(and I would think, “uh, that’s not how it works.”)
That question told me two things:
1. Most people do not know that all banks and most investors are ‘debt buyers’ one way or another.
2. Most people don’t understand that the monthly interest they pay on credit cards, car loans, and mortgages all form someone else’s “yield” on an investment. Up until about 30 years ago that someone else would have been their bank, but in recent decades their interest yield typically goes to the investor in an asset-backed bond.
I passionately believe that understanding the math of compound interest will help you think like a bank or investor.
In either case, more people should understand – for personal finance reasons – the connection between the interest they pay and the growth of someone else’s money. Because if you reverse the order – if you yourself become the lender or investor of capital – then you get to earn the compound return available from someone else’s interest payments.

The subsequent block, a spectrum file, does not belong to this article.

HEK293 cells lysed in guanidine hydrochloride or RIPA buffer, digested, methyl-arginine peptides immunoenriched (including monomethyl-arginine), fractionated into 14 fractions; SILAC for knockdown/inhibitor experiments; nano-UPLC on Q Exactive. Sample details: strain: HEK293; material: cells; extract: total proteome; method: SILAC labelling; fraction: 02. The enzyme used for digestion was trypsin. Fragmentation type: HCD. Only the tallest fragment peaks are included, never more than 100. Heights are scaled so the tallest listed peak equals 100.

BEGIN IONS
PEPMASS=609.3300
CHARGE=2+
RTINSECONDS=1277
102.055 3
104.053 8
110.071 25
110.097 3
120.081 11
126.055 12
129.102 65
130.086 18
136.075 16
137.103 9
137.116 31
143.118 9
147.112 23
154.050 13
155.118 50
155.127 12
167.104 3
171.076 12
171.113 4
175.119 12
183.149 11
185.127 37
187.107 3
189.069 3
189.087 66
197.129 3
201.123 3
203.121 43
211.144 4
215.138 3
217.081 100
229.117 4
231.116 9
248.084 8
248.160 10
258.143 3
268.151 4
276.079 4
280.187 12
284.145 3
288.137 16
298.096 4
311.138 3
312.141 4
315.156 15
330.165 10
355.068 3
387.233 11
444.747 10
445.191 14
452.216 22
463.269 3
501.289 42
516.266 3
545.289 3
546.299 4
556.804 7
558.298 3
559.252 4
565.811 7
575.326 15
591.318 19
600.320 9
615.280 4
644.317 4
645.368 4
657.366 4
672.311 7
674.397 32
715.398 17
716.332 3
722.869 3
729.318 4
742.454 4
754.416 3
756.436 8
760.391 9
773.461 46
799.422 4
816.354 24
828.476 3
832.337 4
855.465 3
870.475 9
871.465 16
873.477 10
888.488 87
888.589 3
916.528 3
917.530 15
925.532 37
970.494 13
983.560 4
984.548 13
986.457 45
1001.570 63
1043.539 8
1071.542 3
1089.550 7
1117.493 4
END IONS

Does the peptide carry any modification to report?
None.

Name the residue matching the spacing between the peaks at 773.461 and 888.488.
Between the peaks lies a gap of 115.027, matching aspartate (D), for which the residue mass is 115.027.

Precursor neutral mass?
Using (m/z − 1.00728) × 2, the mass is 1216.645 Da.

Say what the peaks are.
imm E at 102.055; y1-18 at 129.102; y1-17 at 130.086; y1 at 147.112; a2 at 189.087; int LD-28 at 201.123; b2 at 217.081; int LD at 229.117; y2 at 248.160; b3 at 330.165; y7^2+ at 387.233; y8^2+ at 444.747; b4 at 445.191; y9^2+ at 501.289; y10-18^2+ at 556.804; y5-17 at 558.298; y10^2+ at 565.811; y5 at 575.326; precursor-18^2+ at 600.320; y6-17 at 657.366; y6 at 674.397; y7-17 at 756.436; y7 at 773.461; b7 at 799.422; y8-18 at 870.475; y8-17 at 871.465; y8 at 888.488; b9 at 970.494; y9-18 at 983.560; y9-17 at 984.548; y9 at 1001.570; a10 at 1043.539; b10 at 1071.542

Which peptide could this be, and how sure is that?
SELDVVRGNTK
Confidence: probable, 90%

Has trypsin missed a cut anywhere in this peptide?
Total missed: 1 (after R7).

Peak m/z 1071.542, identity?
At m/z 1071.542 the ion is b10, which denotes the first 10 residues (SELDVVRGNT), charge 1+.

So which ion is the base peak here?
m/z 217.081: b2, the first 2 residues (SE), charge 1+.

Understanding the compound interest formula – which shows the growth of money today into larger amounts of money in the future – helps provide the mathematical insight into this idea of debt interest = yield.
My short video on this subject:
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